On Sunday, the undisputed world No. 1 Hungrybox won Genesis 6 over the rest of the nationally packed field. Notably, Axe made his first grand finals of a supermajor ever, defeating Kalamazhu, Rishi, Zain, Ginger, PewPewU, aMSa and Plup in a massive loser’s bracket run.
The rest of the three-day event was packed to the brim with upsets, particularly on day two, which featured results like Louisiana’s Magi besting Mango in Falco dittos, Trif clutching out a last-stock victory against Mew2King and several more.
For other events, Rik held off Morsecode762 in grand finals to win Indiana’s Midway Melee, and Professor Pro withstood a valiant effort from Setchi in Britain’s Quartered 12 to come out on top.
1. Top 8 From Top 8
- At this point, Hungrybox victories transcend modern “hot takes” about his standing in the metagame; they’re just more trophies in his all-time standing, which was already clear cut as a Top 3 player ever. So at what point do the “Hungrybox is GOAT” opinions start becoming less of a fringe opinion?
- With his second place finish at Genesis 6, Axe had his best major performance ever. I’ve gone into detail about Axe before, specifically my theory that he’s actually Melee’s true protagonist, so I’m just going to link it here. This isn’t a legacy-changing victory, but it does make the possibility of Axe winning a major seem closer than ever before. If he manages to do it one day, it’ll be the greatest performance from a non top-tier player in Melee history. Pretty cool, right?
- I have no idea how Plup lost that set against Axe. I watched it again and am still confused. My tinfoil hat and armchair theory is that he was still pretty annoyed because of his loss to Hungrybox and wasn’t prepared for his loser’s match with Axe.
- If it weren’t for Axe, his teammate and fellow non-top-tier representative, aMSa, might have been the hero of the tournament. His victories over SFAT and Mango were especially impressive. Out of active players right now, the only top player aMSa hasn’t defeated in tournament is Leffen.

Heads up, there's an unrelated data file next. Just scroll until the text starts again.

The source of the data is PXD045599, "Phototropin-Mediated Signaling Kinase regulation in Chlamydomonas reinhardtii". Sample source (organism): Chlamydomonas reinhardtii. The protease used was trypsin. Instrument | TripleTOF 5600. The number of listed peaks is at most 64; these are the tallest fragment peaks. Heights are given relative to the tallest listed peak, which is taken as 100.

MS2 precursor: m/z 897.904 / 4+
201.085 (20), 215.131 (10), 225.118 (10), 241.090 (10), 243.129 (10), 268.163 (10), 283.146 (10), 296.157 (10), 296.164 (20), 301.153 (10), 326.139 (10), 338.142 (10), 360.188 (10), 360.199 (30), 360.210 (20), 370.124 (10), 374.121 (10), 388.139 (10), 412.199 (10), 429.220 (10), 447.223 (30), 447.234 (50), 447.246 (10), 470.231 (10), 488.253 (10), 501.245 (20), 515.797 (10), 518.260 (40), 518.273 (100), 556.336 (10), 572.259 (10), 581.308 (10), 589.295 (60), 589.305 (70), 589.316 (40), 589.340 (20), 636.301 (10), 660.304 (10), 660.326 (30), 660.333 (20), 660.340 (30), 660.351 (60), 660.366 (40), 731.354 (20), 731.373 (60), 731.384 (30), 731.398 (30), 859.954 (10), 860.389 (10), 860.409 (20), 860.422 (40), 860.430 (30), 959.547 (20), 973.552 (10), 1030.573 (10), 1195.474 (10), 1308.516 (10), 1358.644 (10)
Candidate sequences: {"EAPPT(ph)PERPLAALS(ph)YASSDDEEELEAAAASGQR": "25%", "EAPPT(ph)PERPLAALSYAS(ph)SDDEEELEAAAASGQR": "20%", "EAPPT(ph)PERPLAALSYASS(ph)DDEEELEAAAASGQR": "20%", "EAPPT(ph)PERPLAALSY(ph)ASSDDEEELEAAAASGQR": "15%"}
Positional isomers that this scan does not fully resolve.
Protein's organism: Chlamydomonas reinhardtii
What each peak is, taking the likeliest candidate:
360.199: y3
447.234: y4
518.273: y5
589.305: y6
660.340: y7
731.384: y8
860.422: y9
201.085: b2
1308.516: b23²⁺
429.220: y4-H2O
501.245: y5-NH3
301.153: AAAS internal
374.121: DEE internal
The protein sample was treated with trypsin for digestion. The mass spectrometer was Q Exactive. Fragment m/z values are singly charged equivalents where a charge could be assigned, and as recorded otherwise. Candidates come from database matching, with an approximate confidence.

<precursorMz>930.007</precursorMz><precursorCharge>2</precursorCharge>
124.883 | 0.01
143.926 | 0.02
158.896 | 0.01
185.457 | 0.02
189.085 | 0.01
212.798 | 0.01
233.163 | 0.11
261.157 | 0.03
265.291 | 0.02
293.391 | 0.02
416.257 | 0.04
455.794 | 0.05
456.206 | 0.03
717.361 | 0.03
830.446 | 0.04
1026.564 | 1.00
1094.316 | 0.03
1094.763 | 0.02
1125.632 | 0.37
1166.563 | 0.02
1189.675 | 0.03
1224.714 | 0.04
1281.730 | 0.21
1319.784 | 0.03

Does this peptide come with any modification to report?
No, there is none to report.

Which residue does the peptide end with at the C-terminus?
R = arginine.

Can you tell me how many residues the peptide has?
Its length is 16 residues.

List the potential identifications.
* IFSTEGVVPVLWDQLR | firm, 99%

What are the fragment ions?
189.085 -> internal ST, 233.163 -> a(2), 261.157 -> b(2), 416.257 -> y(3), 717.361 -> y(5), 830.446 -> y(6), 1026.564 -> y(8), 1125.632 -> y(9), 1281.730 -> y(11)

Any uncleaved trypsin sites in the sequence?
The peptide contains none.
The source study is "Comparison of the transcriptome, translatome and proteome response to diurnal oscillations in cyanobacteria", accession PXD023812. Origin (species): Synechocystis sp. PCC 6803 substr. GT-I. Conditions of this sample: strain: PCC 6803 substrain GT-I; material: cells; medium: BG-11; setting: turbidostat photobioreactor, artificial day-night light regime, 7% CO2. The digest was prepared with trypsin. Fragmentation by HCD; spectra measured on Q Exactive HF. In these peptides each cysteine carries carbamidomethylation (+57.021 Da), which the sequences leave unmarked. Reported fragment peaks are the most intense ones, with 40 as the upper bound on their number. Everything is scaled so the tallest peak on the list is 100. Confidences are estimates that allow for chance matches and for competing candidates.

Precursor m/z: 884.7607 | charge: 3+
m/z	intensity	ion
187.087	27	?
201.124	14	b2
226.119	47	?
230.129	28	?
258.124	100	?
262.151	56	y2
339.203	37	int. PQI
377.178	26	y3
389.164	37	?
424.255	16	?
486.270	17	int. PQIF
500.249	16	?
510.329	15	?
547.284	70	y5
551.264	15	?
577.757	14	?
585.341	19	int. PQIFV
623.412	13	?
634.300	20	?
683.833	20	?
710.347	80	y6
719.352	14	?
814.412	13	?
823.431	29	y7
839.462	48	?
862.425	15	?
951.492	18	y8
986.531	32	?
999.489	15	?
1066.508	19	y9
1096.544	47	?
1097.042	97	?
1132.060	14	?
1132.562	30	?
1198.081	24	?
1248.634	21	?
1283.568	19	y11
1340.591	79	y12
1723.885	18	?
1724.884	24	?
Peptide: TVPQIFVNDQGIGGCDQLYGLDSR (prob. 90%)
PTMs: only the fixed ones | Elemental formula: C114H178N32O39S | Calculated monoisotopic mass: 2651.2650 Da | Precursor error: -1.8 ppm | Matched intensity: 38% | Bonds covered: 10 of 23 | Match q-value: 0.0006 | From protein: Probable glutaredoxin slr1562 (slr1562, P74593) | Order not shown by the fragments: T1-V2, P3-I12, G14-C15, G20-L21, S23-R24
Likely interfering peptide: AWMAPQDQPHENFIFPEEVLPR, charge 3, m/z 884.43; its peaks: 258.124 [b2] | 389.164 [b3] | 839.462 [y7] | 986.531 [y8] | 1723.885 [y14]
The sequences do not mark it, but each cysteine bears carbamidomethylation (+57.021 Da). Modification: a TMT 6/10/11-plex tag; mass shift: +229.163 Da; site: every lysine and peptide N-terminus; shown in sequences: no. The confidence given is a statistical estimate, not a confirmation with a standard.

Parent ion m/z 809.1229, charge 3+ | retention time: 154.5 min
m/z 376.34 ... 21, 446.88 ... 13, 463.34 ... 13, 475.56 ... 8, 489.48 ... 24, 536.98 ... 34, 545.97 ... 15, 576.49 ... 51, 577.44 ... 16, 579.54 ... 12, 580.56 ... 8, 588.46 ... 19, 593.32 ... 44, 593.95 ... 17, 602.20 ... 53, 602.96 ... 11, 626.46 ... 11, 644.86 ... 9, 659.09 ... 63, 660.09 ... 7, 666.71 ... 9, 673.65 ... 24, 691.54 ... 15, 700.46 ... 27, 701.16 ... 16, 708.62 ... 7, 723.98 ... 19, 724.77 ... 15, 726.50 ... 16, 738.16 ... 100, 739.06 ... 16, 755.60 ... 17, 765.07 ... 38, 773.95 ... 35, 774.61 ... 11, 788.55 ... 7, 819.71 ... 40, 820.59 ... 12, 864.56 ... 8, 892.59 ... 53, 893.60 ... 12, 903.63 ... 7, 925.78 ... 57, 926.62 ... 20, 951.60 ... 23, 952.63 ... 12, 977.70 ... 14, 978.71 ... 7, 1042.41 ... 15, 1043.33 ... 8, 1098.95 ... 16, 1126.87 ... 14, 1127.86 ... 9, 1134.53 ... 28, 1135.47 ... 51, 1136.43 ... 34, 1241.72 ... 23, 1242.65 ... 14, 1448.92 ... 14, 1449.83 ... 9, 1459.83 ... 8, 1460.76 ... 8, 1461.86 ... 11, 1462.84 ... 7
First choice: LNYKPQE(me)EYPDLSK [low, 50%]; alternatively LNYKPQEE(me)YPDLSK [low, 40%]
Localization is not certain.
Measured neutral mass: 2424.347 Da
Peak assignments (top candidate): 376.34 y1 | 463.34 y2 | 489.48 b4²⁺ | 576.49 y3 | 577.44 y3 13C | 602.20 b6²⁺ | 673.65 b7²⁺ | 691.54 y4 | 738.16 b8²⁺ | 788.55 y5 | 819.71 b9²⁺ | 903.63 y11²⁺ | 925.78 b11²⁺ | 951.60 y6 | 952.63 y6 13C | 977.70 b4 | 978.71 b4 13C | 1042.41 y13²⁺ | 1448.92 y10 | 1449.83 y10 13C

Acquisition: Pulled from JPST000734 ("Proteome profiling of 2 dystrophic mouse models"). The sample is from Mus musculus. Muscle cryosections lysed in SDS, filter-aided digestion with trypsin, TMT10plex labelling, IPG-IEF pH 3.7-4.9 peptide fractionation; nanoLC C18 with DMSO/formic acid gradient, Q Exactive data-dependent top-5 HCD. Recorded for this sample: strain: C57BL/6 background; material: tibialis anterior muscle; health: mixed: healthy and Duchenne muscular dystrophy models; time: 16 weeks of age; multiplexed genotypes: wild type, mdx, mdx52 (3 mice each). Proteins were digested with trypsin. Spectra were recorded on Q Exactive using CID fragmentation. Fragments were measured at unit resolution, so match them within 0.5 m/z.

- Over/Under: How many more sets until a Marth beats Axe at a major?
- If you want to learn more about Magi, the woman who defeated Mango in Falco dittos, I’d read this piece by my friend Alex Lee. It adds a lot more context to what made the victory so meaningful. As far as Mango goes, he began heating up more in loser’s bracket, but against aMSa abandoned all discipline in an embarrassing 3-0 loss. It happens.
- What’s up with Mew2King at Genesis? His 33rd last weekend is his worst performance ever, and it continues a long line of disappointing Mew2King showings at this event.
- I can’t front; I thought top eight was pretty boring until the second half, where it suddenly became incredible. Funnily enough, I wasn’t even watching most of top eight because of the Super Bowl, which I watched at the hotel.
2. Edwin Attends: Genesis 6
So as most of you guys know, I attend a fairly high amount of nationals and larger tournaments, at least in proportion to locals. For the sake of reading ease, I’ll try to chronologically organize everything about my time attending
Day one was a blast. I barely missed making it out of pools, but I was happy with most of my play and learned a lot from my matches. I did well against these two Sheiks whom I was worried about playing against, which made me very happy, given how much I hate playing against her. In terms of my losses, I blew an otherwise big comeback game one and threw away a big lead in game two to lose to a very respectable Sacramento Falco, while my gameplan against a Pikachu player, wasn’t quite where it needed to be. I couldn’t be too upset – I just lost to better players.
However, I felt extremely let down by my day two experience. In addition to the lack of friendlies stations, the ones that were available were cramped in between or adjacent to tournament matches going on. Sometimes they were so close to each other that certain televisions simply took up space to where no one could sit down. This isn’t even taking into account my issues with a lot of the arduino adapters, many of which I’m especially frustrated about because I have no frame of public reference to tell if any muscle memory differences I feel are just the placebo effect in action or legitimate. It also doesn’t open the can of worms regarding some of the technical problems with the adapters, which I witnessed not register certain controller ports at times for tournament sets.